In 2009 Malala Yousafzai began writing a blog on BBC Urdu about life in the Swat Valley as the Taliban gained control, at times banning girls from attending school. When her identity was discovered, Malala began to appear in both Pakistani and international media, advocating the freedom to pursue education for all.
In October 2012, gunmen boarded Malala's school bus and shot her in the face, a bullet passing through her head and into her shoulder. Remarkably, Malala survived the shooting. At a very young age, Malala Yousafzai has become a worldwide symbol of courage and hope. Her shooting has sparked a wave of solidarity across Pakistan, not to mention globally, for the right to education, freedom from terror and female emancipation.
I Am Malala, the memoir of Malala Yousafzai, will shed insight into the lives of those children who cannot attend school, will tell the inspiring story of a schoolgirl faced the Taliban with courage and bravery. Read by Archie Panjabi, with a prologue read by Malala Yousafzai.
"Narrator Archie Panjabi is an excellent choice to deliver this memoir of the Pakistani girl who stood up to the Taliban. Her voice is youthful, lilting, and buoyant, invoking the key qualities of the now well-known young woman who, at the age of 15, was shot three times in the face by the Taliban because she actively advocated education for girls. Panjabi narrates with vigor; rapid sentences and warm tones evoke Malala's persona. The listener has the feeling of being told this story by Malala herself rather than by an actor, which is the best type of audiobook. Those who want to hear more about Afghanistan, Pakistan's Swat Valley, or the family behind this courageous young person will not be disappointed." (AudioFile)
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An amazing true life wonder
Malala ranks amongst the highest in the books I have listened to. I had the book on my wish list for some time but was reluctant to listen to it. There had been so much media press about this very wonderfully brave, outspoken child, I thought there would be nothing else to learn. How wrong could I have been.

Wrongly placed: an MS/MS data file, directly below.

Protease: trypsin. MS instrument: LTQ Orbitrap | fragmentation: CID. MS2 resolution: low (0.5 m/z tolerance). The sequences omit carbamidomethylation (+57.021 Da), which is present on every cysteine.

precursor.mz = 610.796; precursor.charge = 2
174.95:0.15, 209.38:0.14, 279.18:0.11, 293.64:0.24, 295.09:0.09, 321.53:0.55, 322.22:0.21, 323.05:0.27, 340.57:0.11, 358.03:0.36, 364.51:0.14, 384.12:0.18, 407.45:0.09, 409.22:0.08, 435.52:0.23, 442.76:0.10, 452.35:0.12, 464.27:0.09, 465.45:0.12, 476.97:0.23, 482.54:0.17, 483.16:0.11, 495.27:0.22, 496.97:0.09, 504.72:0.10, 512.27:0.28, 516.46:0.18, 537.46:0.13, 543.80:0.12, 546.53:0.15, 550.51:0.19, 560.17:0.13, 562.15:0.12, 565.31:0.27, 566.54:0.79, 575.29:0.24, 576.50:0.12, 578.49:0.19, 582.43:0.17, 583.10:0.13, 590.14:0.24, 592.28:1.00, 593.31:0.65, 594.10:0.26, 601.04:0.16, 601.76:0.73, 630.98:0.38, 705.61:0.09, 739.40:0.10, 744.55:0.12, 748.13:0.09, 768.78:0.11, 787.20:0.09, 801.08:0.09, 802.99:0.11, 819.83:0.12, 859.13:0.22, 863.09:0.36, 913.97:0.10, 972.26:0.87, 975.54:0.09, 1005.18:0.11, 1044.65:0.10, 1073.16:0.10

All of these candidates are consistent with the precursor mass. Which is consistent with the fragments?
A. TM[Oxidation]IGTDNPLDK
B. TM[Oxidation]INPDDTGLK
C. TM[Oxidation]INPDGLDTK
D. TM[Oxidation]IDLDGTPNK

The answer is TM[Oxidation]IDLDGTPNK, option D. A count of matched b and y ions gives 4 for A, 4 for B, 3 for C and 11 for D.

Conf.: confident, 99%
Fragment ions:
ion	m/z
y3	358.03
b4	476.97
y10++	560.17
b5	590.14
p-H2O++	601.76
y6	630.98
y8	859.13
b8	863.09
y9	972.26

The book begins with her describing the life she had as a young child in a very loving and supportive family, the idyllic valley which became part of her being and why she so loved it.
She speaks openly about the struggles her parents faced in opening up a school for girls and boys. Her competitive spirit at school and her determination to get every child girl or boy educated, How her family fed the poor and introduces us to how wonderful the Koran. How it does not preach hatred and discourse but peace, love and kindness. She introduces us to some of their traditions and the close family bond the people of her valley have.
As a westerner who's so used to a lone, independent and broken society I thought very differently. As the book continued I began to question what we'd been taught though the media and about the lives we lead though out the world.
She shows us all her strength of character, hopes and dreams for the future.
This is a book everyone should read. May her dreams come true.
Hotel Rwanda, Ann Frank,
A must watch film. A girl with the strength to show us hope, love, as well as immense bravery and courage.
Yes. Incredibly inspiring, descriptive and thought provoking.
Malala of course!
Archie Panjabi read this story superbly.
"One child, one teacher, one pen, one book can change the world."
Brilliant and incredible, the story of a Pakistani teenager who was shot in the head by the Taliban on her way home from school because she wanted education for girls.